Prince of Ayodhya
|Author||Ashok K. Banker|
|Publisher||Penguin Books India|
|Media type||Print (Hardback & Paperback)|
|LC Class||PR9499.3.B264 P75 2003|
|Followed by||Siege of Mithila|
Prince of Ayodhya (2003) is the first installment of an eight-part series of books written by Ashok K. Banker, which chronicles the events of the Ramayana in a modern retelling of the Indian epic. The series revolves around the stories of Rama, Lakshman, and Sita and their struggles against the demon-king Ravana, highlighting the intense love of Rama and Sita and the young prince's adherence to Dharma.
The story begins with Rama's dream of the demon lord Ravana, King of the Asuras, wherein appear images of the destruction of Ayodhya. Upon waking, the prince frantically slices through his room, demonstrating considerable martial skill, fearful of his dreams.
Meanwhile, Vishwamitra, one of the Seven Sages of Hindu theology, proceeds towards Ayodhya. As he travels, he becomes aware of disturbance, and disguises himself as a "Shudra hunter": a low-caste marksman. Jatayu tracks his movement and inspects the city of Ayodhya, and Kala-Nemi, disguised as Vishwamitra, enters the same. In the palace, First Queen Kausalya, Dasaratha's first wife and mother of Rama, is paid a visit by the King, whom she scolds for preferring his Second Queen Kaikeyi. Dasaratha begs her forgiveness, and confides that her son Rama is to be crowned on his sixteenth birthday as the new King of Ayodhya, and that Dasarath himself is terminally ill. The sage Vashishta and King Dasaratha greet the disguised Kala-Nemi, until he is exposed by the true Vishwamitra. The two sages banish Kala-Nemi to the netherworld, and Vishwamitra explains that Ravana has plans to invade the Indian subcontinent from Lanka, and has put spies in the court. Rama and Lakshmana have returned from the nearby woods, where they had captured some outlaws. They find their brothers Shatrughan and Bharata waiting for them at the gates, which have been closed after Kala-Nemi's appearance. Rama is allowed to enter, and stops a riot between a number of crazed tantrics and palace guards. Upon entering the palace, he is introduced to Vishwamitra.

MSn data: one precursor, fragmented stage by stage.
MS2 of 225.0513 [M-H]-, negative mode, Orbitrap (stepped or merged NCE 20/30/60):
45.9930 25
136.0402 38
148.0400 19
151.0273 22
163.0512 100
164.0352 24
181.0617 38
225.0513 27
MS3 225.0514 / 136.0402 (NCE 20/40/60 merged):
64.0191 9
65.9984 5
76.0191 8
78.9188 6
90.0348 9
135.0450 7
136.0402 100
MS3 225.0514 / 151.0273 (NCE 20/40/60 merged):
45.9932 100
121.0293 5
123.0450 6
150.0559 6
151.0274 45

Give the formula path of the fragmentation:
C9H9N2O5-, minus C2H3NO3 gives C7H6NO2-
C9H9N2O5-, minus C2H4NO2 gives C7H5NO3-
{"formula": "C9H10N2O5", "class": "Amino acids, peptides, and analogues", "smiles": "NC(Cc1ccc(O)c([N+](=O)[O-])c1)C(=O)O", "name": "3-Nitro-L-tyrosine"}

Vishwamitra states that his 200-year sacrifice is coming to an end but cannot be completed in time unless Rama destroys the Asuras interrupting it. Dasaratha initially refuses to let Rama go; but is persuaded by Vashishta. During the Holi parade, Dasaratha announces to the entire city that Rama will be crowned successor, and Vishwamitra the reasons for coming to Ayodhya. The crowd roars their approval of both decisions. Lakshmana is granted permission by his mother Queen Sumitra to leave with Rama. Dasaratha mounts the top of the Seer's Tower, where he is attacked by an enraged Kaikeyi and saved in the nick of time by Bharat. Rama and Lakshmana stop for the night in Kama's Grove, a small Saivite hermitage where Vishwamitra endows both Rama and Lakshmana with strength, speed, and power beyond that of any normal man. Unbeknownst to them, the rakshasi Surpanakha, the sister of Ravana, has witnessed the entire ritual, having followed them from Ayodhya. After reporting to Ravana, she is told to follow them at a distance. In Ayodhya, Vashishta and Prime Minister Sumantra interrogate the spies exposed in the court, only to find them dismembered and possessed by Ravana. Vashishta battles the possessed body while Sumantra flees.